Once already the peasants saved us, in the 90s. After the fall of the Berlin Wall and the end of the Soviet subsidy, the Island was submerged in the lack of fuel, long blackouts and food shortages. These were years, too, of a heated political discourse that seemed more disposed to lead us towards a Kampuchea-style model than towards the necessary economic and political openness. But, when many had given up hope of improvement and after decades of stubborn nationalization of the economy, agricultural markets were reauthorized.

Guavas returned from those private producers, I tried the first canistels of my life and I was able to make the malanga puree that my son began to eat a few months after he was born. Unfortunately, that flexibilization was filled with restrictions that have weighed down the growth of the sector and the potential of our land. The Plaza of the Revolution became afraid of the guajiros. But, now, there is no other option but to open and open wide.

As I bury the seeds in various pots, I listen to the loudspeaker from a vehicle that traverses the streets of my neighborhood. “Take extreme measures, don’t be on the street and beware of the coronavirus,” you hear it say over and over. Until a few days ago, those speakers would only have broadcast political slogans, but a tiny enemy has forced them to change the script.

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Day 7 of the Covid-19 Emergency in Cuba

The challenge and the real fiesta is to wake up and breathe without difficulty every morning. (14ymedio)

14ymedio bigger14ymedio, Yoani Sanchez, Havana, 27 March 2020 — Unlike other Fridays, on this one there are no calls to get together with friends, appointments ahead of the weekend or preparations to go out on Saturday and Sunday. During a quarantine every day is the same, they pass without much change and with little commotion. The challenge and the real fiesta is to wake up and breathe without difficulty every morning.

With 80 positive cases of coronavirus and more than 1,600 people in isolation, in Cuba we are emerging from a long torpor. A numbness derived from the delay in taking measures at the national level to slow the advance of Covid-19 and the naivety of believing that — like a hurricane — at the last minute the pandemic would change course and miss the Island.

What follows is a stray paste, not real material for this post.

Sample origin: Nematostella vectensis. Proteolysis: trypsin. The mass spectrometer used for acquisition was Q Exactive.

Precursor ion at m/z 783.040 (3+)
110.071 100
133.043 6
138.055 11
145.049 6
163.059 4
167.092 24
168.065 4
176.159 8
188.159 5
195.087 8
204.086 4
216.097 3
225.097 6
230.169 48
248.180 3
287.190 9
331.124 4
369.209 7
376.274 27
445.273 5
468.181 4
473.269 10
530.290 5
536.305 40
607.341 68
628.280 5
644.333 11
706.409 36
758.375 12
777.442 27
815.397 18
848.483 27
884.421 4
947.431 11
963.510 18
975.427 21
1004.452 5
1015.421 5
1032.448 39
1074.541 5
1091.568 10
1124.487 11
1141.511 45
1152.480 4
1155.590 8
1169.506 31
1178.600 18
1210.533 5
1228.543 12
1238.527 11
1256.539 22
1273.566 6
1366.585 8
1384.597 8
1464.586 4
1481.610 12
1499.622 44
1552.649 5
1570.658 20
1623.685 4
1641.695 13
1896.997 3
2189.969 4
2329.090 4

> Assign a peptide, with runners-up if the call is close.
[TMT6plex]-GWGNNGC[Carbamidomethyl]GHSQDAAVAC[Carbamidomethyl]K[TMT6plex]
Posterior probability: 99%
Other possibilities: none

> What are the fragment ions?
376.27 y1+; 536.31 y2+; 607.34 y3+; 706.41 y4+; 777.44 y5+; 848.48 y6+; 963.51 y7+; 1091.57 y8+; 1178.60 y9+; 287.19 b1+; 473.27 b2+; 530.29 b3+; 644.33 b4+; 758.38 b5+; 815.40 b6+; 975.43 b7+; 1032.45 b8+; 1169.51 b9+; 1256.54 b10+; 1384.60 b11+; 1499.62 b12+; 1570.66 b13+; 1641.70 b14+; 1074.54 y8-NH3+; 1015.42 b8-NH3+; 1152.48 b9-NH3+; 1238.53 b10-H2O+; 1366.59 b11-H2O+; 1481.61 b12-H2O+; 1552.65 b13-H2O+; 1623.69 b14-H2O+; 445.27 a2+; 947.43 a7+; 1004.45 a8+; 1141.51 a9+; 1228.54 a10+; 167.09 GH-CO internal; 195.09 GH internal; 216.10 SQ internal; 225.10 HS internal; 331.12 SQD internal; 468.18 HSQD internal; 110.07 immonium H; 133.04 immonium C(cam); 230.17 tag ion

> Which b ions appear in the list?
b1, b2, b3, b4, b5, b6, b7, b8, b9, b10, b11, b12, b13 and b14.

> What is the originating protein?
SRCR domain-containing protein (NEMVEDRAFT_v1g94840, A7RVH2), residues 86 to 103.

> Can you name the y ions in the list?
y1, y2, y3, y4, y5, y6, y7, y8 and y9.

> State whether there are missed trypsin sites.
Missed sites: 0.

But neither prayers, nor illusions, much less indifference, managed to twist the path of an opportunistic infectious agent that can only multiply within the cells of other organisms. Forgive me if I extend the metaphor too much, but this description reminds me of the Cuban political police, who cannot live or transcend without those they eternally watch over: the dissidents. continue reading

One would think that in times of coronavirus, the “restless boys of the Apparatus” would be sent to find out who has a fever, but no. They are still there, sending subpoenas to independent activists and journalists. In a country where there is so much to do in the midst of this crisis, State Security prefers to fight citizens than to face a microscopic thing.

Speaking of small things, today we have managed to buy a piece of mortadella that arrived at the rationed market. A slice of a mass pink in some parts, green in others, which should serve to withstand part of this quarantine. I found a fish bone just after cutting it, although the employee assured me it was made from “chicken and meat.”

While I decipher what the sausage contains, I continue sewing masks. The first ones did not suit me, but little by little I understand the proportions, the fit and the amount of fabric to use in each one. Although the World Health Organization has warned that this type of facemask does not prevent us from being infected, at least it relieves me to think that there are asymptomatic infecteds who will reduce the scope of transmission if they wear one.

I sewed one for a neighbor and stuck on the logo of his favorite soccer team, another came asking me to do a “reinforced” face mask because he works in a state cafeteria where they continue to sell food to the public, and a little girl wanted me to give a few stitches to hers — pink and sequined — that had broken in one corner. Curious, that people try to set their own guidelines in the midst of an emergency.

Days are not measured in 24 hour cycles. Every day we count the friends who have called, the onions we have left, and the pounds of rice that are diminishing. We count like maniacs the times that one of us has had to irretrievably leave the house to buy some food, go down to walk the dog, or repair the elevator in the building, as has happened to Reinaldo each of these last days.

When we return from these forays, there is no hug or welcome. A chlorine-soaked cloth awaits us in the hallway. You have to leave your shoes, go directly to the bathroom, spend a long time washing your hands, your face and getting rid of part of what you carry. Later, the rest of the family begins to approach but without violating the yard of distance.

This virus has stolen our hugs. I just hope it doesn’t take anything else away from us.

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COLLABORATE WITH OUR WORK: The 14ymedio team is committed to practicing serious journalism that reflects Cuba’s reality in all its depth. Thank you for joining us on this long journey. We invite you to continue supporting us by becoming a member of 14ymedio now. Together we can continue transforming journalism in Cuba.

The Artist Alcantara Again Sparks Controversy by Auctioning the Flag of his ‘Performance’

The artist carried flag, which bears his signature, like a ’second skin’ for a whole month. (Facebook)